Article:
Tabor Home began as a personal care facility with the administrator functioning as "home father." Not only was he responsible for the business and daily management of the home, he also served as chaplain, counselor, and as male nurse when needed. It was expected of the first administrators that both the husband and wife serve as a team, with the wife having supervisory responsibilities as well. Even after a chaplain was hired, the administrator assisted in providing spiritual care to the residents. As Tabor Home expanded and its residents needed more specialized care, a registered nurse was hired to serve as director of resident care. In 1987 a government grant was given to upgrade the home facilities so it could be registered as an intermediate care facility. Over the past few years most new admissions required complex care. This greatly increased the work load of the nursing staff. The government’s Ministry of Health provides most of the operational funds for the Tabor Home and Tabor Court. Tabor Manor however receives no government funding.

Revision as of 14:51, 23 August 2013

The idea of having a personal care home in Clearbrook (now a part of Abbotsford), British Columbia, was first considered in the 1950s. Some elderly Mennonite Brethren were anticipating the need for a seniors home once it would become difficult for them to live on their own. The idea was brought forward to the leadership of the Clearbrook Mennonite Brethren Church. The church in turn introduced the need for such a facility to the Missions Committee of the British Columbia Conference of Mennonite Brethren Churches.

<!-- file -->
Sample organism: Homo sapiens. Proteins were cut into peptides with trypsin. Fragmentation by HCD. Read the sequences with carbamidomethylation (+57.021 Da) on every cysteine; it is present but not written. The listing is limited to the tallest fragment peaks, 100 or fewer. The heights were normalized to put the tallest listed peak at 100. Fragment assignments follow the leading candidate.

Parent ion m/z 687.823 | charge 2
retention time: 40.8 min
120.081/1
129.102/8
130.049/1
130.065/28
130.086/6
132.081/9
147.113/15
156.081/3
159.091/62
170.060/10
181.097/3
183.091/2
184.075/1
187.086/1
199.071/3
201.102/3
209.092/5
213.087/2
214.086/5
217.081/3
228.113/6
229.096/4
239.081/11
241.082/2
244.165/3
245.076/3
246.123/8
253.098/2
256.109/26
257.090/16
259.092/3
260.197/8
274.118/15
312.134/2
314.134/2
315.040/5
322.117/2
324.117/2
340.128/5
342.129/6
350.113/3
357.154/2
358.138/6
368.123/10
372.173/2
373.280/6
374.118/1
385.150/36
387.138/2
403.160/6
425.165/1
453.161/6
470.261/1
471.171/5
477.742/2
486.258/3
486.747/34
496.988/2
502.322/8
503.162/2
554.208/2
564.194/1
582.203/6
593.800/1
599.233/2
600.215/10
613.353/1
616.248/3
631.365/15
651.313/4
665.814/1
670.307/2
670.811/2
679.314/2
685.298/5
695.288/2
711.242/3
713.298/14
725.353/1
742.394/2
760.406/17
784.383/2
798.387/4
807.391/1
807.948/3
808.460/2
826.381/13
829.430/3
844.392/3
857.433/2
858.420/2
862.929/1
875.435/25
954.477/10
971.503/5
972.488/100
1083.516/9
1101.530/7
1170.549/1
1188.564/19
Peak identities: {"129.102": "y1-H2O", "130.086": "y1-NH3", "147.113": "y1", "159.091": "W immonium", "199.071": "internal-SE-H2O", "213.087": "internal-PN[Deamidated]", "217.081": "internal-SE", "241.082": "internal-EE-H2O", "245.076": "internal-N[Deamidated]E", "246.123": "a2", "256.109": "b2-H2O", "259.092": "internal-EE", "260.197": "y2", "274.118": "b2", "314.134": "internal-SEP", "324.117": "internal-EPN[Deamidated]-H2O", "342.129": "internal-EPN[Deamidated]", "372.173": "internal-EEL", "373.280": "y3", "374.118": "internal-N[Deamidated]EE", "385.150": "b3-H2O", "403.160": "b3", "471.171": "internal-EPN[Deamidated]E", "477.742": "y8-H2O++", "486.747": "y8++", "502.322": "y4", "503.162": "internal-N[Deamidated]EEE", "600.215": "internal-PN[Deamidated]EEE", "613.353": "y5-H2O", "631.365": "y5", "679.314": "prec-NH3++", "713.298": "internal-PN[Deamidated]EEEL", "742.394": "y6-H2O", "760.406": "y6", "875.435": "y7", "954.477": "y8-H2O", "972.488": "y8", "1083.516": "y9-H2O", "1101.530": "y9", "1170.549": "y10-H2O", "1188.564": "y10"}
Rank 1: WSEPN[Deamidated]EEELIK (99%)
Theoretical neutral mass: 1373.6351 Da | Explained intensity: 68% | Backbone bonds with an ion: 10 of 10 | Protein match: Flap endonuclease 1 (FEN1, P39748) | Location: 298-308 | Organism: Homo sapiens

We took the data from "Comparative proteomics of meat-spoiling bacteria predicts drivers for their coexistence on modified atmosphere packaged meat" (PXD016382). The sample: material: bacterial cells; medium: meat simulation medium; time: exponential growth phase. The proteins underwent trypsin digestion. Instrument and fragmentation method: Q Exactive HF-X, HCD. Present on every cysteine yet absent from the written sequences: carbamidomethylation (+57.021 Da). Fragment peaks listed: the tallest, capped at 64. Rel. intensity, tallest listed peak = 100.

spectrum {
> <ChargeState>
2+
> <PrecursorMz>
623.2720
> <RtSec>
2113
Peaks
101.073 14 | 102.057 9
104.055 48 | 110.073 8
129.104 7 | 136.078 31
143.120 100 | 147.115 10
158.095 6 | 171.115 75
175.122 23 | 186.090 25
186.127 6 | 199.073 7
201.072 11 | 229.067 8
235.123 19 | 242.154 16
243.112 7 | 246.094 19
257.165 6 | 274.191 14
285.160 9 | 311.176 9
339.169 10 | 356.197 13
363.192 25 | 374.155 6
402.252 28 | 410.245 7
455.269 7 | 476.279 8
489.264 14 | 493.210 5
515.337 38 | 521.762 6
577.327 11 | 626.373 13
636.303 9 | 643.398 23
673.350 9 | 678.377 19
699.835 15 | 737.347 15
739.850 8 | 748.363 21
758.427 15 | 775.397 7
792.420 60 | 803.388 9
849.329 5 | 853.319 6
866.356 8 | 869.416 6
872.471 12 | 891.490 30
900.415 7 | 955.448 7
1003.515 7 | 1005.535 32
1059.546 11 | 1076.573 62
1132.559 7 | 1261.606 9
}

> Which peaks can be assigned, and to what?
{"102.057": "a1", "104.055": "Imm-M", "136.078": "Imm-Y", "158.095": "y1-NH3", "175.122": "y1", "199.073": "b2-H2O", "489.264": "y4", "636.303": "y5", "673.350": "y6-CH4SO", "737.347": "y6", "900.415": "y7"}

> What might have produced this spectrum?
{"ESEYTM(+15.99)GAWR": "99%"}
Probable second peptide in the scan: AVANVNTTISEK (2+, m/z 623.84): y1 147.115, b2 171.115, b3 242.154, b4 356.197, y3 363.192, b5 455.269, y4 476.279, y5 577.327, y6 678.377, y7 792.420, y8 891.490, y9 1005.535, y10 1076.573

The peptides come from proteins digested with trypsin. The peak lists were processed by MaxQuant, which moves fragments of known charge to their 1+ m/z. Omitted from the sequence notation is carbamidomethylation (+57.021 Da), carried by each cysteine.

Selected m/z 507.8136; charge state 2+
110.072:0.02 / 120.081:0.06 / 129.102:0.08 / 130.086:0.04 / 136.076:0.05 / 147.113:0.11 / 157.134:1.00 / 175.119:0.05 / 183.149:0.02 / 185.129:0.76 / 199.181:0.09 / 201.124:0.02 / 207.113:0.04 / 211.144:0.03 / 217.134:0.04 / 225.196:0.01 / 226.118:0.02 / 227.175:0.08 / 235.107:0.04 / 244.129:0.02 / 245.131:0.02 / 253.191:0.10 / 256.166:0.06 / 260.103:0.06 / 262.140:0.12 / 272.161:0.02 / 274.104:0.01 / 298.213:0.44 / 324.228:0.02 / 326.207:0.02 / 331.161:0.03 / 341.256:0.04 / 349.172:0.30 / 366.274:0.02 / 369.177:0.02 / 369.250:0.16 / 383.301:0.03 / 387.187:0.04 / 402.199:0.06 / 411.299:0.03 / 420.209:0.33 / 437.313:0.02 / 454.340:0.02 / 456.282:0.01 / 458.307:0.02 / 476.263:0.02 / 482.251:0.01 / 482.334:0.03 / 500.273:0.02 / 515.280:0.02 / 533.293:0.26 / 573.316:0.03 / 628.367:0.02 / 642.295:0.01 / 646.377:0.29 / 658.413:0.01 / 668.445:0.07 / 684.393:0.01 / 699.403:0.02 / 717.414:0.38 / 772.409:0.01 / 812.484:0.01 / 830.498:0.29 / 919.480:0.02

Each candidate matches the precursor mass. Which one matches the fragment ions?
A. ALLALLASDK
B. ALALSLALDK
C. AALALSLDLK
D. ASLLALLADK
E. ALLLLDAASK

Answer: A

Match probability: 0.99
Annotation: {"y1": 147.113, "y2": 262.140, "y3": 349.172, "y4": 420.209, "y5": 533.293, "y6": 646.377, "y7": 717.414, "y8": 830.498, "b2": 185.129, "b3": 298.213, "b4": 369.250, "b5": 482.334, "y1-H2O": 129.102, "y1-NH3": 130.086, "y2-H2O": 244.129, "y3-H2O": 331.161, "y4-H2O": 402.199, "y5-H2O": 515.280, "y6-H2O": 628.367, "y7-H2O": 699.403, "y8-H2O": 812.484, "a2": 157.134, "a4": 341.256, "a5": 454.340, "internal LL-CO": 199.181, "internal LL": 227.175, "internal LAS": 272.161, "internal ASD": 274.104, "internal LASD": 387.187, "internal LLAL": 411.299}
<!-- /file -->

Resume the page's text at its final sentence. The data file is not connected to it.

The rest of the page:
The conference appointed a committee consisting of Jacob J. Klassen, Jacob P. Martens, and Abram J. Friesen to do a feasibility study. The committee visited various care facilities. In the fall of 1956 they conducted a demographic survey of members in the B.C. Mennonite Brethren Conference, and also conferred with provincial government officials. In November 1957 the committee brought a detailed recommendation to the conference, stipulating that a 25-bed facility should be built in Clearbrook at a cost of $100,000. However, the project lacked sufficient support from the churches to allow for conference involvement. The Findings Committee of Klassen, Martens, and Friesen then decided instead to form a society that could build a home for the aged.

Tabor Home, built in 1960.
The committee invited interested members from the British Columbia MB Conference to attend an organizational meeting 24 September 1959 in the Clearbrook MB Church. It was agreed to call the new organization "Tabor Home Society." The home would be named "Tabor Home." A committee was elected to oversee the development of the society’s work. It consisted of Jacob J. Klassen, Jacob P. Martens, Albert Dyck, Abram J. Friesen, Jacob Lepp, and Henry P. Hooge. A property located west of Clearbrook Road, and a little south of what is now South Fraser Way was purchased from a Mrs. Enns for $13,500. Blueprints for the building were drawn up and a grant of $41,253 was received from the provincial government to help cover construction costs. 18 July 1960 marked the occasion of the sod turning celebration for Tabor Home.